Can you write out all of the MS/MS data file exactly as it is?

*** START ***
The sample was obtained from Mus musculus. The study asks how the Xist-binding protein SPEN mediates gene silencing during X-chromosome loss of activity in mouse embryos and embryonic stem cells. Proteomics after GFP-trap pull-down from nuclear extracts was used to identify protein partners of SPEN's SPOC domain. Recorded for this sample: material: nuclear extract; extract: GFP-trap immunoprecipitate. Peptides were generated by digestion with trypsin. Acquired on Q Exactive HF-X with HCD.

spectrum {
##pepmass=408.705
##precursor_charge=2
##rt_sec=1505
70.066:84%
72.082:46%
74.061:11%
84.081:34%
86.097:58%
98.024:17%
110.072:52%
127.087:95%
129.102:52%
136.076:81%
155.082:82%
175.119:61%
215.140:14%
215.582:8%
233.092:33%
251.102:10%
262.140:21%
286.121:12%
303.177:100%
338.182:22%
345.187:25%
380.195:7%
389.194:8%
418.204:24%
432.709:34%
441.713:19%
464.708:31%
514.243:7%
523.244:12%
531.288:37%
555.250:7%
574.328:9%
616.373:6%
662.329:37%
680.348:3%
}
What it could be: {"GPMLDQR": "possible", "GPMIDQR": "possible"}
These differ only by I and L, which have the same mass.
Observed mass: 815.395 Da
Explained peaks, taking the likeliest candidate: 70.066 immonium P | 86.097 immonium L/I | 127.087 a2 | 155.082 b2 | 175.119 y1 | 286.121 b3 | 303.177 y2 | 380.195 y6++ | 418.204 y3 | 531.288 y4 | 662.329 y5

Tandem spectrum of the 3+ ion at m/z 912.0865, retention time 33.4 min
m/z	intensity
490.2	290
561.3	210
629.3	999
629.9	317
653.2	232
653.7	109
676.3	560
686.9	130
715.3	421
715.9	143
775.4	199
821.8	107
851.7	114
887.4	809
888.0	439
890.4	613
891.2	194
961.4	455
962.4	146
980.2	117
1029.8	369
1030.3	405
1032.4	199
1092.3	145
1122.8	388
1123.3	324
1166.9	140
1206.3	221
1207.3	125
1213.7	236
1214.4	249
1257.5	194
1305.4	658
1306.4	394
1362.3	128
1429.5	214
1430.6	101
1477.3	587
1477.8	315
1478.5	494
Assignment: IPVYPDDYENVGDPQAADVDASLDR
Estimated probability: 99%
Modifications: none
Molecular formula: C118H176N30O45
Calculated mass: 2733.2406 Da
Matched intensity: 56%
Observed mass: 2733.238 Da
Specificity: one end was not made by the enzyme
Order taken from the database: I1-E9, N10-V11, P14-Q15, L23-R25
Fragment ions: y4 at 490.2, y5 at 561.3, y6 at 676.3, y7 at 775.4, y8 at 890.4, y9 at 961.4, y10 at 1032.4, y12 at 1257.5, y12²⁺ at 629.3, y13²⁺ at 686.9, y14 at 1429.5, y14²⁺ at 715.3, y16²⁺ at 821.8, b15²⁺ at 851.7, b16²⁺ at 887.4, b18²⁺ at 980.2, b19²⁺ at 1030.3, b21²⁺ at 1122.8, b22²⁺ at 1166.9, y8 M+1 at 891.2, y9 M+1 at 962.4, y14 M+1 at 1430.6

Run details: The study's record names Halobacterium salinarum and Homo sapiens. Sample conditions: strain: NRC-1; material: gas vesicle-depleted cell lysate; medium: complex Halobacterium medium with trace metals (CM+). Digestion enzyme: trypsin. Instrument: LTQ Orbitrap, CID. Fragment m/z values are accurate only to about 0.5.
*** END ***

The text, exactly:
The sample was obtained from Mus musculus. The study asks how the Xist-binding protein SPEN mediates gene silencing during X-chromosome loss of activity in mouse embryos and embryonic stem cells. Proteomics after GFP-trap pull-down from nuclear extracts was used to identify protein partners of SPEN's SPOC domain. Recorded for this sample: material: nuclear extract; extract: GFP-trap immunoprecipitate. Peptides were generated by digestion with trypsin. Acquired on Q Exactive HF-X with HCD.

spectrum {
##pepmass=408.705
##precursor_charge=2
##rt_sec=1505
70.066:84%
72.082:46%
74.061:11%
84.081:34%
86.097:58%
98.024:17%
110.072:52%
127.087:95%
129.102:52%
136.076:81%
155.082:82%
175.119:61%
215.140:14%
215.582:8%
233.092:33%
251.102:10%
262.140:21%
286.121:12%
303.177:100%
338.182:22%
345.187:25%
380.195:7%
389.194:8%
418.204:24%
432.709:34%
441.713:19%
464.708:31%
514.243:7%
523.244:12%
531.288:37%
555.250:7%
574.328:9%
616.373:6%
662.329:37%
680.348:3%
}
What it could be: {"GPMLDQR": "possible", "GPMIDQR": "possible"}
These differ only by I and L, which have the same mass.
Observed mass: 815.395 Da
Explained peaks, taking the likeliest candidate: 70.066 immonium P | 86.097 immonium L/I | 127.087 a2 | 155.082 b2 | 175.119 y1 | 286.121 b3 | 303.177 y2 | 380.195 y6++ | 418.204 y3 | 531.288 y4 | 662.329 y5

Tandem spectrum of the 3+ ion at m/z 912.0865, retention time 33.4 min
m/z	intensity
490.2	290
561.3	210
629.3	999
629.9	317
653.2	232
653.7	109
676.3	560
686.9	130
715.3	421
715.9	143
775.4	199
821.8	107
851.7	114
887.4	809
888.0	439
890.4	613
891.2	194
961.4	455
962.4	146
980.2	117
1029.8	369
1030.3	405
1032.4	199
1092.3	145
1122.8	388
1123.3	324
1166.9	140
1206.3	221
1207.3	125
1213.7	236
1214.4	249
1257.5	194
1305.4	658
1306.4	394
1362.3	128
1429.5	214
1430.6	101
1477.3	587
1477.8	315
1478.5	494
Assignment: IPVYPDDYENVGDPQAADVDASLDR
Estimated probability: 99%
Modifications: none
Molecular formula: C118H176N30O45
Calculated mass: 2733.2406 Da
Matched intensity: 56%
Observed mass: 2733.238 Da
Specificity: one end was not made by the enzyme
Order taken from the database: I1-E9, N10-V11, P14-Q15, L23-R25
Fragment ions: y4 at 490.2, y5 at 561.3, y6 at 676.3, y7 at 775.4, y8 at 890.4, y9 at 961.4, y10 at 1032.4, y12 at 1257.5, y12²⁺ at 629.3, y13²⁺ at 686.9, y14 at 1429.5, y14²⁺ at 715.3, y16²⁺ at 821.8, b15²⁺ at 851.7, b16²⁺ at 887.4, b18²⁺ at 980.2, b19²⁺ at 1030.3, b21²⁺ at 1122.8, b22²⁺ at 1166.9, y8 M+1 at 891.2, y9 M+1 at 962.4, y14 M+1 at 1430.6

Run details: The study's record names Halobacterium salinarum and Homo sapiens. Sample conditions: strain: NRC-1; material: gas vesicle-depleted cell lysate; medium: complex Halobacterium medium with trace metals (CM+). Digestion enzyme: trypsin. Instrument: LTQ Orbitrap, CID. Fragment m/z values are accurate only to about 0.5.